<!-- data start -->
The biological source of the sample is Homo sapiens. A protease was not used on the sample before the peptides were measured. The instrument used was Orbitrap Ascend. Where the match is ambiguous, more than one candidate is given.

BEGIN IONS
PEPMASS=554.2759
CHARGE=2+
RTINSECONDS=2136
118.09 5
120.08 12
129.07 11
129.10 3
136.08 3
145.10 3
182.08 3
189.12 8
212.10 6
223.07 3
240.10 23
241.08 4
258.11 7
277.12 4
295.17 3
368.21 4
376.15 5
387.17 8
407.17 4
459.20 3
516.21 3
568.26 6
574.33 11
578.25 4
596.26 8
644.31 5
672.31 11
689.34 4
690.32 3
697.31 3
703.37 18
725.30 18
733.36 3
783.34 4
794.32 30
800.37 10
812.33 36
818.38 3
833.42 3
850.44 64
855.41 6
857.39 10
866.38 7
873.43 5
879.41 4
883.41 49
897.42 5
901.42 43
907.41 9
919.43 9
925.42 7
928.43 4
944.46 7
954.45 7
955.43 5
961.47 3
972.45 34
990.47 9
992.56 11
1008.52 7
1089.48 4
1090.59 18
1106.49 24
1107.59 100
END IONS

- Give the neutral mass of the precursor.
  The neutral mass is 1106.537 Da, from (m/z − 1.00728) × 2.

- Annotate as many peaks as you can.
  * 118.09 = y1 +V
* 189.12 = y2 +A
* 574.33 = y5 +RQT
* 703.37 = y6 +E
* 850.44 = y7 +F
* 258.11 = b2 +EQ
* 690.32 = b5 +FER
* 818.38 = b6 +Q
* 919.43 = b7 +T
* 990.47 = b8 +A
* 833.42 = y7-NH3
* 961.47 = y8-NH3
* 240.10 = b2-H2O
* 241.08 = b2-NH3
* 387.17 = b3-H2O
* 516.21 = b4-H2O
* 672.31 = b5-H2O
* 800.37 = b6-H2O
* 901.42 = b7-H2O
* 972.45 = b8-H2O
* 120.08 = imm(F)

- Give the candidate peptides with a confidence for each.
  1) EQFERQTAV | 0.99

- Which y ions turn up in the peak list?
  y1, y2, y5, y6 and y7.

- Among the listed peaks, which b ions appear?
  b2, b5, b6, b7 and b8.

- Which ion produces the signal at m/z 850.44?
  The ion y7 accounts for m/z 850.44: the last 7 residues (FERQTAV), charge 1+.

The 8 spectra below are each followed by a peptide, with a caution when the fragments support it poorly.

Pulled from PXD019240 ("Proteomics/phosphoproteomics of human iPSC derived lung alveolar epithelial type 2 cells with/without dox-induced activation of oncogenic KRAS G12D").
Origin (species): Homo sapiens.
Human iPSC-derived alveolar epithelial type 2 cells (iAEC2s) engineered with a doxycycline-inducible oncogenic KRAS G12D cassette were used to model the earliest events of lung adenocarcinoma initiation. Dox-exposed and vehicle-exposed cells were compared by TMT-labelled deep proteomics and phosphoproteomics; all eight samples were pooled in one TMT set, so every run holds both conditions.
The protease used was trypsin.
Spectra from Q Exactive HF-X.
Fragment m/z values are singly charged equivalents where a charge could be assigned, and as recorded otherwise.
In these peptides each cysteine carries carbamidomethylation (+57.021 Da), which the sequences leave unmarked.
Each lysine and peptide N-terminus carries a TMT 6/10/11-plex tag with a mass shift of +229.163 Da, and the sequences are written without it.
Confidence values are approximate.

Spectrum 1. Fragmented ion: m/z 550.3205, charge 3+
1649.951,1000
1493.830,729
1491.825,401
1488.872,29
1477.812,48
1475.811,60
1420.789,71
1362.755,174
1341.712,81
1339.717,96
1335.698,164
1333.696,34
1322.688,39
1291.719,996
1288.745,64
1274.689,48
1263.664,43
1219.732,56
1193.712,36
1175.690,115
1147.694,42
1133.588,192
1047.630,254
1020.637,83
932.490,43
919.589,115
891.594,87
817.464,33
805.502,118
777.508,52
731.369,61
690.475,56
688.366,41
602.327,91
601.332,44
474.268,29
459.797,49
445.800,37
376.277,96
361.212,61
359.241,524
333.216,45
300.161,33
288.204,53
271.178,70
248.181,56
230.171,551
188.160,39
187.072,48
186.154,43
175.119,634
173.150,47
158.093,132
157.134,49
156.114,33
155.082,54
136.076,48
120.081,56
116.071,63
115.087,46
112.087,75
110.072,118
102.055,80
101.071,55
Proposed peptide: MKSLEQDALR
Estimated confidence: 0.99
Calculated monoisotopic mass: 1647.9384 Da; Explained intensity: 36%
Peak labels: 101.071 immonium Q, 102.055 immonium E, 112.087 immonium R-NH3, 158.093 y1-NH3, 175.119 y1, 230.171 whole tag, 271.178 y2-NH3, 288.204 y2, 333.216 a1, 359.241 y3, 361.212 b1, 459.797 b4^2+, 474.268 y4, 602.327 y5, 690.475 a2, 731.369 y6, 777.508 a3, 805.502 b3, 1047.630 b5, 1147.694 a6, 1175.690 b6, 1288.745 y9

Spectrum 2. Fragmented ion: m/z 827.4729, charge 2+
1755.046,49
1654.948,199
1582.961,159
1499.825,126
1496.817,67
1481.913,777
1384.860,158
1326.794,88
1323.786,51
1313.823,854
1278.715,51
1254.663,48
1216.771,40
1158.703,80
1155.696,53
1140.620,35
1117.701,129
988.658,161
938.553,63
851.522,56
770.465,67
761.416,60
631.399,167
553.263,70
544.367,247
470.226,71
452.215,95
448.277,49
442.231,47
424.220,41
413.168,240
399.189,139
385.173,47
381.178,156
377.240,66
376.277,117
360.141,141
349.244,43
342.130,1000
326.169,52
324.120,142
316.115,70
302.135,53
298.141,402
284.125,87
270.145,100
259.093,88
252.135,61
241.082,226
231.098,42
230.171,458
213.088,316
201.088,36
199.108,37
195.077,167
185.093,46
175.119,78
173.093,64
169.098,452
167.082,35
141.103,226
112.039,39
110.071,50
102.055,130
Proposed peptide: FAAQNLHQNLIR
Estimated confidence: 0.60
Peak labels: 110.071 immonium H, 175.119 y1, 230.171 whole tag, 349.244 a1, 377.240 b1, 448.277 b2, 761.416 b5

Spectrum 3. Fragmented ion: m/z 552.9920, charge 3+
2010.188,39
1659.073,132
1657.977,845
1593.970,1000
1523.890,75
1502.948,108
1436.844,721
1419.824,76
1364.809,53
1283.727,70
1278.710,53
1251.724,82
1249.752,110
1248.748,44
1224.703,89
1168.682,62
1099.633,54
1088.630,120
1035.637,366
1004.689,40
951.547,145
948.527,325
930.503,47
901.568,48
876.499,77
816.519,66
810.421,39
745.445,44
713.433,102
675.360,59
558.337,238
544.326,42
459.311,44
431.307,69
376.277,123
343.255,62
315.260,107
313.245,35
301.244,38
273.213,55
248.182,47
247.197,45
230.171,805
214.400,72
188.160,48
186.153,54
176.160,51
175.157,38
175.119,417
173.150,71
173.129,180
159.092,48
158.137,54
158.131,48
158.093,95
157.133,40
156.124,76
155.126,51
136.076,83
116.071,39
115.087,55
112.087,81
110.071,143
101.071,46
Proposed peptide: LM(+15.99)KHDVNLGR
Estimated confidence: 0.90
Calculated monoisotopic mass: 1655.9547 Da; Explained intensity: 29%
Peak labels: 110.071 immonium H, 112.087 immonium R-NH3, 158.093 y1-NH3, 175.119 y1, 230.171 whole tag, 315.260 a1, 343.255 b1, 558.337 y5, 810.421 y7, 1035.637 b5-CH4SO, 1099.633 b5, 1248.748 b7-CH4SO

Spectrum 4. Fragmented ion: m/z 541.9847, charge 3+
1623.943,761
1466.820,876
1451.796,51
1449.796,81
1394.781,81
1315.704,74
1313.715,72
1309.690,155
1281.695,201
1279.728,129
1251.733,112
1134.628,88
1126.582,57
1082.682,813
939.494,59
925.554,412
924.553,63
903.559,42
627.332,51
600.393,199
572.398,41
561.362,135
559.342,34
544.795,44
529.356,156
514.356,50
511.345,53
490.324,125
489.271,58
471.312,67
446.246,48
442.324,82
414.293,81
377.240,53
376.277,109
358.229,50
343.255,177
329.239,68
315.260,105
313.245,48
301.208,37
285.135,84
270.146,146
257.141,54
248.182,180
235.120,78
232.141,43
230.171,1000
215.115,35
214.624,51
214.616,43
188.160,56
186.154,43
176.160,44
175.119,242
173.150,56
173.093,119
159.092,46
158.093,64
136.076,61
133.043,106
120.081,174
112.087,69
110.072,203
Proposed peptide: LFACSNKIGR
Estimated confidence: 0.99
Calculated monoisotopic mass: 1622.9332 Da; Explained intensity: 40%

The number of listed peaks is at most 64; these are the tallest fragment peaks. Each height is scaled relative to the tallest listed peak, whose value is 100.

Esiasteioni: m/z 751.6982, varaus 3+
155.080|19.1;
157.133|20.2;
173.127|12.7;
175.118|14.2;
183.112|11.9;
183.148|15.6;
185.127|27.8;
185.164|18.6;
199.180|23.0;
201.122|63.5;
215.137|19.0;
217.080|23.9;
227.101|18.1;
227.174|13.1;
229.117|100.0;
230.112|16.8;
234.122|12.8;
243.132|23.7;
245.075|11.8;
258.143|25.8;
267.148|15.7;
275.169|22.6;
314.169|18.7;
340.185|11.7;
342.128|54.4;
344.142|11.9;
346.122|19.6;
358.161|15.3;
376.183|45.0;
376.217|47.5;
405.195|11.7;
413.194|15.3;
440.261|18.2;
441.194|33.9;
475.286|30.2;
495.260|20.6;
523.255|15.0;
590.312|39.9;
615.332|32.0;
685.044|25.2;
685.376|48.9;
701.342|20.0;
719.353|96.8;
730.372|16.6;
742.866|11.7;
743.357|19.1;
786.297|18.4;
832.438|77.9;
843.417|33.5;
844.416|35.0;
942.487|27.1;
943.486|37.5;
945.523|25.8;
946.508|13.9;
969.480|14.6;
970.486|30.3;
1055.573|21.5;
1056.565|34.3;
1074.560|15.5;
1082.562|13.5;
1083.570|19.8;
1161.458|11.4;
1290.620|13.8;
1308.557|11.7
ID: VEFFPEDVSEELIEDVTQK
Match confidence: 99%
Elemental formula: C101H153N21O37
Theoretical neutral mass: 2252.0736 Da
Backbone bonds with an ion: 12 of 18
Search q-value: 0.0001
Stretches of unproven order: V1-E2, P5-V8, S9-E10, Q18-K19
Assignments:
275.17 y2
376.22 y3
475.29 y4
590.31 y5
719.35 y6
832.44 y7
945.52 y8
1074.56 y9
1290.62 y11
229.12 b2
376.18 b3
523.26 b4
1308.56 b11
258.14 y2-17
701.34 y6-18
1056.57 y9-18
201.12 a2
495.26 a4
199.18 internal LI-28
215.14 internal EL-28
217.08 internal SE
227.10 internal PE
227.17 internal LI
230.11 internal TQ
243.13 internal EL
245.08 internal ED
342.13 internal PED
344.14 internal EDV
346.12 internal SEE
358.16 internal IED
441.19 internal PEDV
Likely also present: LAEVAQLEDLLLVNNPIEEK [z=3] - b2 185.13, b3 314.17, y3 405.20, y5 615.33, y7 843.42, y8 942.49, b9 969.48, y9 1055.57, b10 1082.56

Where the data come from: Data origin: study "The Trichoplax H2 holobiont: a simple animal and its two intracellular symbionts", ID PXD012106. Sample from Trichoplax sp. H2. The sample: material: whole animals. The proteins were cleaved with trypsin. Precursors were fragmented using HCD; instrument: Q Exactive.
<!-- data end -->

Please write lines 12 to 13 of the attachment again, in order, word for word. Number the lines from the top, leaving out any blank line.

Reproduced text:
182.08 3
189.12 8